The following year, Krishna lost his job working for the Californian importer. Sadly, while Krishna understood the English very well, he did not understand the expectations of those he worked for. He lost his relationship with the California importer because he was accepting payment from the importer as well as from the craftsmen, even when Krishna was not present for the transaction. He had negotiated kickbacks-for-life to himself, for every foreigner that he brought to any craftsman. That eventually made everyone mad at him. It made me more sad than mad. I had often tried to tell him to take a commission up front so that there would not be any misunderstanding. For some reason, he loathed the idea of being a 'commission guy.' I still don't know which of us misunderstood what a 'commission guy' was.
When his son was about 7, he came and asked me if I could get his son into a private school. Krishna's son was not doing well in school and was having trouble with bullies because he was a lower caste to them. Although I thought it was hopeless, I spent a day at St. Xavier's school with him trying to see what could be done. Nothing came of it. As I tried to explain to Krishna, his son needed to be doing well in school already to get into St. Xavier.
A few years later there was an effort to restore the deteriorating central square of Bhaktapur. Because Krishna's family was living in an historic building, they were given some money to build a new house, which they did. Perhaps it was because of the money that Krishna began to lose his way or maybe it had started long before I knew. He was drinking, and then using drugs. The tourist business was not going well, the importers didn't seek him out any longer, and most of the money was gone by the next year.
There is no happy ending to this story. Krishna's wife left, without their child. Krishna became an alcoholic much like his father, and his son is being raised by Krishna's mother. I stopped communicating with Krishna when he asked if I could supply him with Viagra to sell in Kathmandu. He didn't believe me when I told him that would not be legal. His son is now 14, and just as unprepared for the world as Krishna was at that age.
I wish that I could have made more of a difference in Krishna's life. I blame myself for treating him to expensive restaurant meals that included alcohol, trips, and luxuries of a lifestyle that he was not prepared for. I blame the caste system for not treating children equally. I blame the government for not providing adequate education. I blame Krishna's father for not parenting. And I blame Krishna for allowing himself to follow in his father's footsteps.
Note: Krishna's name and name of his home square have been changed to protect his identity.
Erica Jong - Take your life in your own hands and what happens? A terrible thing: no one to blame.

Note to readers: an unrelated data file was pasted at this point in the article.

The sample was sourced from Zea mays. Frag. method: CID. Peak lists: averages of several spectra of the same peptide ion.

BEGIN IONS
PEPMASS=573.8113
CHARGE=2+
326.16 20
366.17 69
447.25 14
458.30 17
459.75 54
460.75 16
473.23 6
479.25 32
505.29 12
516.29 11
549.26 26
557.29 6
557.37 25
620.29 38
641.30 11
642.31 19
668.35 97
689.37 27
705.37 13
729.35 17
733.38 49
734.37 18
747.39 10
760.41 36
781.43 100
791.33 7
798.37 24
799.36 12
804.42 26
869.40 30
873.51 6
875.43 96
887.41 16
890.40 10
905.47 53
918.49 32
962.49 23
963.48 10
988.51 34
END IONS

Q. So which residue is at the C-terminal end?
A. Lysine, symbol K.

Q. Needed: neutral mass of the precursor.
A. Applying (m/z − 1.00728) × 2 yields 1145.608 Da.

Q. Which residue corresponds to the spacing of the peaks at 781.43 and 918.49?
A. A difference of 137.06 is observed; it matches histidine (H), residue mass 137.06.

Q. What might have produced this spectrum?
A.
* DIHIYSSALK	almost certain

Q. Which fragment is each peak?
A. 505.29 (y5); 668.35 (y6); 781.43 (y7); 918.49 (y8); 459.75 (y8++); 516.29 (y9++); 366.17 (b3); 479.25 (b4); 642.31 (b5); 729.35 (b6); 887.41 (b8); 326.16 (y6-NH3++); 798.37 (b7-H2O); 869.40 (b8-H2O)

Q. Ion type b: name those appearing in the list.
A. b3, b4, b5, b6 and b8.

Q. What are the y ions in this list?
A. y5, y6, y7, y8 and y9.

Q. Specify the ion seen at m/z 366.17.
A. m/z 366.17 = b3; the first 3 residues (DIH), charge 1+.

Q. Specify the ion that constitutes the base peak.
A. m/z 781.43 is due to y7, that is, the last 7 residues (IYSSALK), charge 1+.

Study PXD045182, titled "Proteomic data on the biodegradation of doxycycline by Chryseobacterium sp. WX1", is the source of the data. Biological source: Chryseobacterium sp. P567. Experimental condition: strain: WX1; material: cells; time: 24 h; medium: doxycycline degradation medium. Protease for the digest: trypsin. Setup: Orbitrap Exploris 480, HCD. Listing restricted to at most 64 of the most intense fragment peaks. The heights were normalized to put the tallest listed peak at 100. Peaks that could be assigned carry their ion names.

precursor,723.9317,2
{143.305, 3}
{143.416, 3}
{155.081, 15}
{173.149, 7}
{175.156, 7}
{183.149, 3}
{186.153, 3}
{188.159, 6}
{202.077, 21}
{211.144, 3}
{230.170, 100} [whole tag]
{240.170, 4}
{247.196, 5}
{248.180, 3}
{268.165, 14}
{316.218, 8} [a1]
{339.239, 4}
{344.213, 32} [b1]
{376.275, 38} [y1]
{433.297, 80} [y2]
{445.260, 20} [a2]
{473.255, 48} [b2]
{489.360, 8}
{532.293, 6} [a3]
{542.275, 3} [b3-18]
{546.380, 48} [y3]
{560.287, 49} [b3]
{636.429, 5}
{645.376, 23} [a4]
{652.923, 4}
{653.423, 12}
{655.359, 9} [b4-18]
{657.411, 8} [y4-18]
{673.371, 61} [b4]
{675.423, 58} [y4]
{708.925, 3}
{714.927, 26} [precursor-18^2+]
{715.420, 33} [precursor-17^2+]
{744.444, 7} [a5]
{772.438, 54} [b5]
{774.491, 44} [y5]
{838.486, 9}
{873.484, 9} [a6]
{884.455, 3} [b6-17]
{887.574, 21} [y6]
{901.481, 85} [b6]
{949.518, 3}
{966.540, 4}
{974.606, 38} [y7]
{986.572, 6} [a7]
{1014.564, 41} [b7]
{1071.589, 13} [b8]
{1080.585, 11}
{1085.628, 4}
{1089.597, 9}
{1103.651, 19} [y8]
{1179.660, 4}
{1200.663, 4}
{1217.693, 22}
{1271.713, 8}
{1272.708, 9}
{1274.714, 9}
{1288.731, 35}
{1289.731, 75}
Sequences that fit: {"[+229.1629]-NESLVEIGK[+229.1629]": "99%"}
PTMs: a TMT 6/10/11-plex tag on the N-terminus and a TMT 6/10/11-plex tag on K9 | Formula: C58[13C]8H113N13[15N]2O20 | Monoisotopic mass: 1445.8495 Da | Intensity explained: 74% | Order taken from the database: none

Edmund Hillary - It is not the mountains that we conquer, but ourselves.
Saturday, March 14, 2009
A picture shows us part of the world that the photographer wants us to see. A story tells us what the writer wants us to know. A mirror reflects the truth, everything that there is, both good and bad. One of the teachings of Buddha, is that wisdom is the mirror. Wisdom is the answer to the poison of hatred and anger which stems from ignorance.
Wednesday, March 11, 2009
Thursday, March 5, 2009
In the front, are my friend, my Sensei (teacher), and me in my kimono.
One of the most wonderful parts of learning traditional Japanese arts is the ritual 'Zen' of the practice. Every movement is done with a purpose and in the most economical way possible. Every detail of the tea ceremony is performed in such a way as to do the job in the least possible steps and with exactly the same movements every time. The result is that you become completely absorbed in the task at hand. There is no concern for past or future, and therefore, you are completely in the moment. What one should be able to take from the experience is 'harmony' with nature, 'respect' for those you serve, 'purity' of body and thought through the cleansing ritual, and 'tranquility' of the mind.
Each time I went to the tea house, which was also my teacher's home, there would be an entry ritual. I would arrive at the little tea house hidden from the city behind a curtain of living bamboo trees. From the path, I would call through the sliding paper door, "I am so sorry, please." My teacher inside would reply, "Please, rise up."
When it was time to go, my sensei would come out of the tea house in her kimono and little wooden getta (shoes) and wave good-bye to me. She would always walk into the street and wave until I was down the lane and around the corner and almost to the train platform. As long as there was a glimpse of me, she would wave.
The last time that I saw my sensei, she was a few weeks from her death from cancer. I visited her in the hospital, and I sang, 'Comin' thro' the rye.' She got out of her hospital bed when it was time for me to go and went into the hallway and waved good-bye to me until I was down the hall and the elevator door shut.